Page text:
The Foundation was established in 2001, and the new bill was sent to the parliament since the existing legislation is outdated and does not regulate the system for funding science in a way that would be in line with all demands of the current Croatian and European research area.

"The new bill is a key point for the implementation of reforms planned in the National Recovery and Resilience Plan (NPOO), with the aim of raising Croatia's research and innovation activities and potential," Science and Education Minister Radovan Fuchs said.

In order to boost the efficiency and functionality of investments in science projects and enable the implementation of programs planned within the NPOO, he said, it was proposed that the exact names of programs be deleted.

"In this regard, and in order to make the programs easier to adapt to the framework of financing research, development and innovation, it has been proposed that the types of programs be determined by the Foundation's general acts," the minister explained.

The new bill also regulates issues that are not currently regulated, for example, that the Ministry of Science and Education be in charge of the founder's rights and obligations, as well as the supervision over the legality of the Foundation's work and actions.

In order to improve the quality and transparency of financing science projects and programs, it has been proposed that a new expert body of the Foundation is established, a complaints commission and that the possibility of objection is defined, which has not been possible until now. Also, the principles of the work of the Foundation have been clearly defined, and the definition of the Foundation's users has been changed.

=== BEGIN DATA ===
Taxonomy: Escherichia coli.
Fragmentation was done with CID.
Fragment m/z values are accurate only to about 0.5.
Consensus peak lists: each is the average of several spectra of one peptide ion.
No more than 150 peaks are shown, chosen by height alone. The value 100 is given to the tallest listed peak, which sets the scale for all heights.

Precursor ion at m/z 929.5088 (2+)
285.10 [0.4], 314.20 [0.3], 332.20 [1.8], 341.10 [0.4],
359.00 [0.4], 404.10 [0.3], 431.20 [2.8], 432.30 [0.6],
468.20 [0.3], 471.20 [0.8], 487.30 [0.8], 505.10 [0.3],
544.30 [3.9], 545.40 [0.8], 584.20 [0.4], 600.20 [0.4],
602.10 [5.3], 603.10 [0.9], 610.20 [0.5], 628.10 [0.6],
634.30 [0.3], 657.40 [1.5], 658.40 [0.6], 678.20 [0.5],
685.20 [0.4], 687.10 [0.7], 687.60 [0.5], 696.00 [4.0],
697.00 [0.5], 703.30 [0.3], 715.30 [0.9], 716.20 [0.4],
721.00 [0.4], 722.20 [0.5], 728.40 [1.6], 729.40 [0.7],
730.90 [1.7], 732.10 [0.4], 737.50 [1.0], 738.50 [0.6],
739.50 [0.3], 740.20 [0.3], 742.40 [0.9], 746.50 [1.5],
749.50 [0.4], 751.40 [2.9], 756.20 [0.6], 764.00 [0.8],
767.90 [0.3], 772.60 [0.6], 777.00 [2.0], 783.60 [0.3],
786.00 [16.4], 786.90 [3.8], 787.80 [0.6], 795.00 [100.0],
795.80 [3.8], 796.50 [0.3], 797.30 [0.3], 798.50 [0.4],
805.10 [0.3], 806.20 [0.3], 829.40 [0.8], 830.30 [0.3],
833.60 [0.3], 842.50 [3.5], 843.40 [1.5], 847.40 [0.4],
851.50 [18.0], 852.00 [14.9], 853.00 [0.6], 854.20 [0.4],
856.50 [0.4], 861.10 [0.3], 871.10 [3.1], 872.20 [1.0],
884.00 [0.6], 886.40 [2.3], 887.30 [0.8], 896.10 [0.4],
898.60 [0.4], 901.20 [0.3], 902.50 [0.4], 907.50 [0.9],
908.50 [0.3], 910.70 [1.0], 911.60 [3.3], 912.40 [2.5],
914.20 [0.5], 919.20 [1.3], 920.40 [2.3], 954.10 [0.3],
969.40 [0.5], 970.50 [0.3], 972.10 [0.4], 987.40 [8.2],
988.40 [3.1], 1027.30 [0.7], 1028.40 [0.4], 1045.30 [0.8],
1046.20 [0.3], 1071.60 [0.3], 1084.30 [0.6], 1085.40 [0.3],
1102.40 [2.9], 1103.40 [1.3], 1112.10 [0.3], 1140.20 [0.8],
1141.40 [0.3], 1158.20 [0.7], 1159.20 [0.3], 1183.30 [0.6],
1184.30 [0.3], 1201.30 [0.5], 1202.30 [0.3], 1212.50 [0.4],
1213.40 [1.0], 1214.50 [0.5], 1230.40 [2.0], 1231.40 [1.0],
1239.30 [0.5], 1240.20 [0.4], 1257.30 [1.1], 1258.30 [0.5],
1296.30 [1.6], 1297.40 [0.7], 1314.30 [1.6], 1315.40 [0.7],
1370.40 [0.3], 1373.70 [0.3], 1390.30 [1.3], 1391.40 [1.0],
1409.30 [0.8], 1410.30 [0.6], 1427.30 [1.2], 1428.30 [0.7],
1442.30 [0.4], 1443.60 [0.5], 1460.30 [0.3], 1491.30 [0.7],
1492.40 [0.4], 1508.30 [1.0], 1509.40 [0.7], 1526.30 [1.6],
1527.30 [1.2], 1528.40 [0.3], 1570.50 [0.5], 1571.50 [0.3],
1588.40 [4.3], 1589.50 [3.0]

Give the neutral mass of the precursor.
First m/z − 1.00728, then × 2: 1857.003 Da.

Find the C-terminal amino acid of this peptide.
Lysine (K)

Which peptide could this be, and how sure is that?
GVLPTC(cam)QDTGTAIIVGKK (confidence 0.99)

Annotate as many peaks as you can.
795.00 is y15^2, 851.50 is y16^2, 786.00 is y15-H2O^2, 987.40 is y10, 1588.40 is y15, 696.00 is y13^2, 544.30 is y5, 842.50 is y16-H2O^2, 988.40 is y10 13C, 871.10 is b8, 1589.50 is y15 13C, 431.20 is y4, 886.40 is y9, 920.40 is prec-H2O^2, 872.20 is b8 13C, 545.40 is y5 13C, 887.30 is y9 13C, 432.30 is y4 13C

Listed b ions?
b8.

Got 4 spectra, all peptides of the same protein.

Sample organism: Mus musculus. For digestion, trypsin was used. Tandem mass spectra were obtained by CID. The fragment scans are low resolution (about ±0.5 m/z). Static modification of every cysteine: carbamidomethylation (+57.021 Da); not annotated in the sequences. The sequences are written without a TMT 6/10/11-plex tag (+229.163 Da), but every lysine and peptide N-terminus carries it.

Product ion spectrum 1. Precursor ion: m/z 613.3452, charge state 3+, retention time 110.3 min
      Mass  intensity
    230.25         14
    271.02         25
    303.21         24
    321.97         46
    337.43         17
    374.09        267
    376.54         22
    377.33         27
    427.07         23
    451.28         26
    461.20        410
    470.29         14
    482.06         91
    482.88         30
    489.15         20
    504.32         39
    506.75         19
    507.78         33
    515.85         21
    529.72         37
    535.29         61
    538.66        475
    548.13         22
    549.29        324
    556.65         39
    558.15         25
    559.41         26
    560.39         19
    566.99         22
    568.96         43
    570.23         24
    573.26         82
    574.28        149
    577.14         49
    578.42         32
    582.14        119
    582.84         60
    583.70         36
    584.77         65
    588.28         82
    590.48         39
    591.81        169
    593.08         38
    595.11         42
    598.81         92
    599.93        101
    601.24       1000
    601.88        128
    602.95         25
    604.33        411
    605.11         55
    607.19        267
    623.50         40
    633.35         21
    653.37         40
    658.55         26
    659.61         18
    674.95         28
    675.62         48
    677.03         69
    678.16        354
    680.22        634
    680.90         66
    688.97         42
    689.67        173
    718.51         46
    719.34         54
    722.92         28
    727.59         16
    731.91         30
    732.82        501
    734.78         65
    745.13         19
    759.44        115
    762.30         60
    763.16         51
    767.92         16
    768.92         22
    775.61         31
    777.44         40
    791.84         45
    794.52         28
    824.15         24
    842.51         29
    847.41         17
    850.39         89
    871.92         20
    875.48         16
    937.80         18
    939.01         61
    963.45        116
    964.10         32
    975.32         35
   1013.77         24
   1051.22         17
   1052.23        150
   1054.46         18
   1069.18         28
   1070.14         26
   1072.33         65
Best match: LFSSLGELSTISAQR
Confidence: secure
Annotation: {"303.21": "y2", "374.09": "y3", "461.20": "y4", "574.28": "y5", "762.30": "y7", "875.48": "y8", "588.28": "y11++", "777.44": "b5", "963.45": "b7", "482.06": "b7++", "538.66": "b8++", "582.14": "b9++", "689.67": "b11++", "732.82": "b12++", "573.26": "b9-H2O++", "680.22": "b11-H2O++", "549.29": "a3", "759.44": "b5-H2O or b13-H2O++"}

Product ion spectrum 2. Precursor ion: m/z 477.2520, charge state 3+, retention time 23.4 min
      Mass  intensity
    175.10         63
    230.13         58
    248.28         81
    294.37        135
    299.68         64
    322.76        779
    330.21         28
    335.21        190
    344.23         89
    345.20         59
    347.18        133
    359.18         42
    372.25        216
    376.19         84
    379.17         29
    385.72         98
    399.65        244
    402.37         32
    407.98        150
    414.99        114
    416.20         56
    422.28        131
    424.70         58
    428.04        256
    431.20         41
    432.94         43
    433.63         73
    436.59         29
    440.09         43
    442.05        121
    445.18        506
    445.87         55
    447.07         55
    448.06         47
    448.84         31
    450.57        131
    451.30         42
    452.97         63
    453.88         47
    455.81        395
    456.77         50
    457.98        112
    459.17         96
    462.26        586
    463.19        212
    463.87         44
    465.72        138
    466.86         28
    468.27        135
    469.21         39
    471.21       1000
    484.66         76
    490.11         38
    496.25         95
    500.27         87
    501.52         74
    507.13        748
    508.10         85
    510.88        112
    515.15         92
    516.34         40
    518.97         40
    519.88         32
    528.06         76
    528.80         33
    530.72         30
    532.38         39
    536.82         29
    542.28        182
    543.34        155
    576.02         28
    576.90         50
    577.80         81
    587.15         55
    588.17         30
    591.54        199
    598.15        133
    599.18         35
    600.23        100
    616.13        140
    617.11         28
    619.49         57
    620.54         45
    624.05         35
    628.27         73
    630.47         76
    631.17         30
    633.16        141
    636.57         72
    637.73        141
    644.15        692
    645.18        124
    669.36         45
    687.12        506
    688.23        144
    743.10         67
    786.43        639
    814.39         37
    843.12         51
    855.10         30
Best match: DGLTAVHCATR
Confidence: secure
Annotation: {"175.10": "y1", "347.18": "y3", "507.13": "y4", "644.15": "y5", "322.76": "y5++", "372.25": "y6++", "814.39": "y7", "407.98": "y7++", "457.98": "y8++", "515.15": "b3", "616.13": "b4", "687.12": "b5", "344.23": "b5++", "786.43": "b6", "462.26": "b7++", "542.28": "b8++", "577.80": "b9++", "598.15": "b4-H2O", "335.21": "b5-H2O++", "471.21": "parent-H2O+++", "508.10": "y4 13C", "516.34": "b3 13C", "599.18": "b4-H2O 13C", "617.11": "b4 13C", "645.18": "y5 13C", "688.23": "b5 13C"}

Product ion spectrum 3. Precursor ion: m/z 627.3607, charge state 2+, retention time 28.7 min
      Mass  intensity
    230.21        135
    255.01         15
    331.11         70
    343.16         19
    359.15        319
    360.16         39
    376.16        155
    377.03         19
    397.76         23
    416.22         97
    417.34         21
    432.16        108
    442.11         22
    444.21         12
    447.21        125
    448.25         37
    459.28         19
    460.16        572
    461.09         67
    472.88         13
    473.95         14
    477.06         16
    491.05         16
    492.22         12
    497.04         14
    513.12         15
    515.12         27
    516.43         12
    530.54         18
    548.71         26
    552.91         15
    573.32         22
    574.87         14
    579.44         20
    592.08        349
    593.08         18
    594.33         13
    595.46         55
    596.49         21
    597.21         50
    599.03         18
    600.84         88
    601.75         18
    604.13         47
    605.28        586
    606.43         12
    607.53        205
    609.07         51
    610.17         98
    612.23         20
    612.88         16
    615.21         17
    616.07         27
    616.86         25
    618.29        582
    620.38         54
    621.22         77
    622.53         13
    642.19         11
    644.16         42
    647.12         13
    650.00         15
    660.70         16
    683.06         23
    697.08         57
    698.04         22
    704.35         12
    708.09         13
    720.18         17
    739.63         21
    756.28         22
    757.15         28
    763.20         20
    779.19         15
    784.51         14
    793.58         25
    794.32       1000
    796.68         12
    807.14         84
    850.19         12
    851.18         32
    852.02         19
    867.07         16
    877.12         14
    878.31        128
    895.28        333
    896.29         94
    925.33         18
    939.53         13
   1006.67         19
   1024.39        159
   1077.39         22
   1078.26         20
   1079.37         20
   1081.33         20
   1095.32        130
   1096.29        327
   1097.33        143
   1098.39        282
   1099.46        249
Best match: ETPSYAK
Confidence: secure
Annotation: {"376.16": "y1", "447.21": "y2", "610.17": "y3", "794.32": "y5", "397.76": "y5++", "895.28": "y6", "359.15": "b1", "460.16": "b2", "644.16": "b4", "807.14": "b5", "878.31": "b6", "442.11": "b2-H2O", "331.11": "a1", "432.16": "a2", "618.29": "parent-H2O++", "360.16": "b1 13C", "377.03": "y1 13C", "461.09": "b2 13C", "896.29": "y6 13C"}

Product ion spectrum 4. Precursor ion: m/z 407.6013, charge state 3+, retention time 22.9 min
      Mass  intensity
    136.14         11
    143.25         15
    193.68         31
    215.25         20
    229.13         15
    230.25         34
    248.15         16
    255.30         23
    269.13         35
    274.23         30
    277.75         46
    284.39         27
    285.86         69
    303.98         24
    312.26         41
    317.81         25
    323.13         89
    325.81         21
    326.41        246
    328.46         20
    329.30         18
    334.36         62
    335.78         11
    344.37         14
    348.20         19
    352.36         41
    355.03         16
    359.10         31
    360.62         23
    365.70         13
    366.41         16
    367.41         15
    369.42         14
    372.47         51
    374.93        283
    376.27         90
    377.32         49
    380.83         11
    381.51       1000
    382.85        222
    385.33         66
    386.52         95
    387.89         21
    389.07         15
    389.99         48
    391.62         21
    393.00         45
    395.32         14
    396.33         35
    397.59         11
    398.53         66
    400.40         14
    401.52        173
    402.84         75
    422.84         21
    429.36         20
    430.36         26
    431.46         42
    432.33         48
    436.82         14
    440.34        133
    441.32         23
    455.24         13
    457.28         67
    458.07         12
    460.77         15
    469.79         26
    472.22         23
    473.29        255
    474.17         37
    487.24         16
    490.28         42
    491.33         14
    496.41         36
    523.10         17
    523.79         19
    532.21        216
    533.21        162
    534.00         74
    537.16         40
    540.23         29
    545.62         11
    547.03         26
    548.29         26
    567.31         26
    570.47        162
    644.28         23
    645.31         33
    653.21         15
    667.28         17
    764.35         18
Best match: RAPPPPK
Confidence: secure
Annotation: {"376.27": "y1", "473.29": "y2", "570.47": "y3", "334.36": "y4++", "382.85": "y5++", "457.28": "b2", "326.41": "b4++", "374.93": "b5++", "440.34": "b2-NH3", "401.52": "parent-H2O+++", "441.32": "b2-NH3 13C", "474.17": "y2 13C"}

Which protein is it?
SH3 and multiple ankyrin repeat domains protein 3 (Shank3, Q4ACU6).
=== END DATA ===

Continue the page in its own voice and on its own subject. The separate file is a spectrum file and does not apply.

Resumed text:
For more about politics in Croatia, follow TCN's dedicated page.

Friday, 2 August 2019

Some Croatian Towns Banning Drying Laundry on Balconies?

As Portal Oko writes on the 1st of August, 2019, Šolta, Rijeka, Kolan on Pag, Mljet, Kaštela, multiple Croatian cities and municipalities both on the mainland and on the islands, have introduced provisions to ban drying laundry and other clothing outside on balconies, writes Index.hr

The bans have been introduced in order to properly line up with a communal law which was first introduced last year, and they aren't just laws ''on paper'' and free to be interpreted in any way possible, as many in Croatia are. According to a new communal order published in the Official Gazette of the island of Šolta in July this year, those who fail to comply with this decision could be fined 2,000 kuna.

"It's prohibited to hang laundry, linen, rugs, clothes and other objects that obstruct the appearance of the building from windows and doors, balconies, fences and other parts of the building facing the public," reads Article 12 of the Decree on communal order recently published in the Official Gazette of Šolta.

The same provisions have also been enforced by Rijeka, Kaštela, Mljet, and in Kolan on Pag.